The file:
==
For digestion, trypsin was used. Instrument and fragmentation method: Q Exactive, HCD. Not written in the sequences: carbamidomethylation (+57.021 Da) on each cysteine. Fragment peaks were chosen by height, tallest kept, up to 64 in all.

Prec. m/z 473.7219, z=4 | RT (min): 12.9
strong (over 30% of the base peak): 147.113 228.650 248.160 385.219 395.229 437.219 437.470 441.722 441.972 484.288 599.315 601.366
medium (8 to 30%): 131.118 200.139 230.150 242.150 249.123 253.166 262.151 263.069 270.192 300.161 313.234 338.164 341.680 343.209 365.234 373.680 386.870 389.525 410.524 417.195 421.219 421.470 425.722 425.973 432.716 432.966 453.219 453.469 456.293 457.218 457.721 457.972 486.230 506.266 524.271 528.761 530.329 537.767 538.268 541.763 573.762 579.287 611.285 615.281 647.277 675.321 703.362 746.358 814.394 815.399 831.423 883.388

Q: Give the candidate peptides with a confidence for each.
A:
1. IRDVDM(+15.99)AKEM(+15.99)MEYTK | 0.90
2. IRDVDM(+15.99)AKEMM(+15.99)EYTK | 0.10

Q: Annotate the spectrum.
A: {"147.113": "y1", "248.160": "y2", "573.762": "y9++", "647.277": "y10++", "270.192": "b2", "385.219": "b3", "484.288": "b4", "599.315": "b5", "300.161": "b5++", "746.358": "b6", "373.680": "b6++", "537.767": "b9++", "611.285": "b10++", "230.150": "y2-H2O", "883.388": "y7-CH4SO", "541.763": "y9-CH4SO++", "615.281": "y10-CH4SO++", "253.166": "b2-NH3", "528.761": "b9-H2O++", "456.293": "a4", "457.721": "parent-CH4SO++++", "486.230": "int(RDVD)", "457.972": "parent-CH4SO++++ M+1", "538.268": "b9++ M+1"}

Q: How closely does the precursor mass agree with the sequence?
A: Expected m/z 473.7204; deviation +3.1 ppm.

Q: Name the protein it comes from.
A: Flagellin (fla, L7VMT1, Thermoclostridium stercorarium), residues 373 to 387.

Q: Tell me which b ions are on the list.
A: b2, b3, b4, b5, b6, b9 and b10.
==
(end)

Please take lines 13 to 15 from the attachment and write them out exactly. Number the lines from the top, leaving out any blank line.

Q: Name the protein it comes from.
A: Flagellin (fla, L7VMT1, Thermoclostridium stercorarium), residues 373 to 387.

Q: Tell me which b ions are on the list.